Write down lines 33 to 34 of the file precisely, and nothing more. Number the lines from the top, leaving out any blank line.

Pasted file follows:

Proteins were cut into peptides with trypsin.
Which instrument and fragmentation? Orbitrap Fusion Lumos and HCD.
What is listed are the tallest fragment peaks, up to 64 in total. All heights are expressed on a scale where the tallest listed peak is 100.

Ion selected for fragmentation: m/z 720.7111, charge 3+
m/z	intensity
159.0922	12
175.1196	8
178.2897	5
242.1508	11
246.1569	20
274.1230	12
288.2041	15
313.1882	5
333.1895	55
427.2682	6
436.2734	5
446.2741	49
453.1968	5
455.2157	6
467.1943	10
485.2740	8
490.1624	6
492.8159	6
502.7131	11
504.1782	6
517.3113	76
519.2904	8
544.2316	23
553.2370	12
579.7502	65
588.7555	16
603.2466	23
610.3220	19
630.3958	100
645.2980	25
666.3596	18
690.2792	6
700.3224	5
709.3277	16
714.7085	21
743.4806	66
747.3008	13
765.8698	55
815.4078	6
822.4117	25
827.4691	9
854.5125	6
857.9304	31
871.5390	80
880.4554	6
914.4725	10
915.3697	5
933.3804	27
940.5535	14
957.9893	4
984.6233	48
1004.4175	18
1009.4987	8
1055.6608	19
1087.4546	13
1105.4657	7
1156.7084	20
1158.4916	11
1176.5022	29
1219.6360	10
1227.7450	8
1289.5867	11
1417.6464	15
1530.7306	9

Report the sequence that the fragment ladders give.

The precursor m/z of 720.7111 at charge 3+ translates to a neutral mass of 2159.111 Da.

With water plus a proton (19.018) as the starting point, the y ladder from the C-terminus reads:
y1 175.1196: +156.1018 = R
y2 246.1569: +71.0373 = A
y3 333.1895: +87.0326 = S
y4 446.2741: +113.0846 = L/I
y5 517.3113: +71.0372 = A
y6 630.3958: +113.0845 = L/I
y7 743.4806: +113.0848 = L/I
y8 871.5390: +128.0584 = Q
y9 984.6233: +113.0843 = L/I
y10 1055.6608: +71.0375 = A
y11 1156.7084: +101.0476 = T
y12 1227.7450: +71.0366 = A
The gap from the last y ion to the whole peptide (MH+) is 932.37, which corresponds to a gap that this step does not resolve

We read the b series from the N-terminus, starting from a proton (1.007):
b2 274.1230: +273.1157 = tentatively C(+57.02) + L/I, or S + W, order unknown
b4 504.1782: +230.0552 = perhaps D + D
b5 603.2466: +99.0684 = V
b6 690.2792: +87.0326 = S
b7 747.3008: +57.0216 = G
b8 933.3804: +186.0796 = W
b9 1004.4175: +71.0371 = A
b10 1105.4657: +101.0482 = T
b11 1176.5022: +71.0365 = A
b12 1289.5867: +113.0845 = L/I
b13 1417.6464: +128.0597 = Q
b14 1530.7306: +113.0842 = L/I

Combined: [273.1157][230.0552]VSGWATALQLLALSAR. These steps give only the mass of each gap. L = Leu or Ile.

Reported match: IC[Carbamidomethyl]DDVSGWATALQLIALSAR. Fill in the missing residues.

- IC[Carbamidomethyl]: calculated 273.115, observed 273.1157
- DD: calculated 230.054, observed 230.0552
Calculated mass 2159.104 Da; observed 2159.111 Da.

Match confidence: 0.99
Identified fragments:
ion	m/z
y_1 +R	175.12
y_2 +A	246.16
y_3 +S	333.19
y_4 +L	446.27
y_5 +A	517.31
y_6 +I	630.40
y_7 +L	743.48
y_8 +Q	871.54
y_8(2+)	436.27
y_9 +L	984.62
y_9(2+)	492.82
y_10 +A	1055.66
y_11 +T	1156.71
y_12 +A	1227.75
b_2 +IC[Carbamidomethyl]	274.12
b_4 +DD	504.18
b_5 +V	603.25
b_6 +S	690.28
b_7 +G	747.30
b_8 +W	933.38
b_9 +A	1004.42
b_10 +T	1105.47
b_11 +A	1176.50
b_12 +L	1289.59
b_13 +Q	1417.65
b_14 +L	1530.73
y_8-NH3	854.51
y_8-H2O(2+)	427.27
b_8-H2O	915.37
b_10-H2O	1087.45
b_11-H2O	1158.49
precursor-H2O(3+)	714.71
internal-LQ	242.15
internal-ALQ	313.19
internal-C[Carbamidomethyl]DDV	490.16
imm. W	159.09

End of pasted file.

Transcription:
610.3220	19
630.3958	100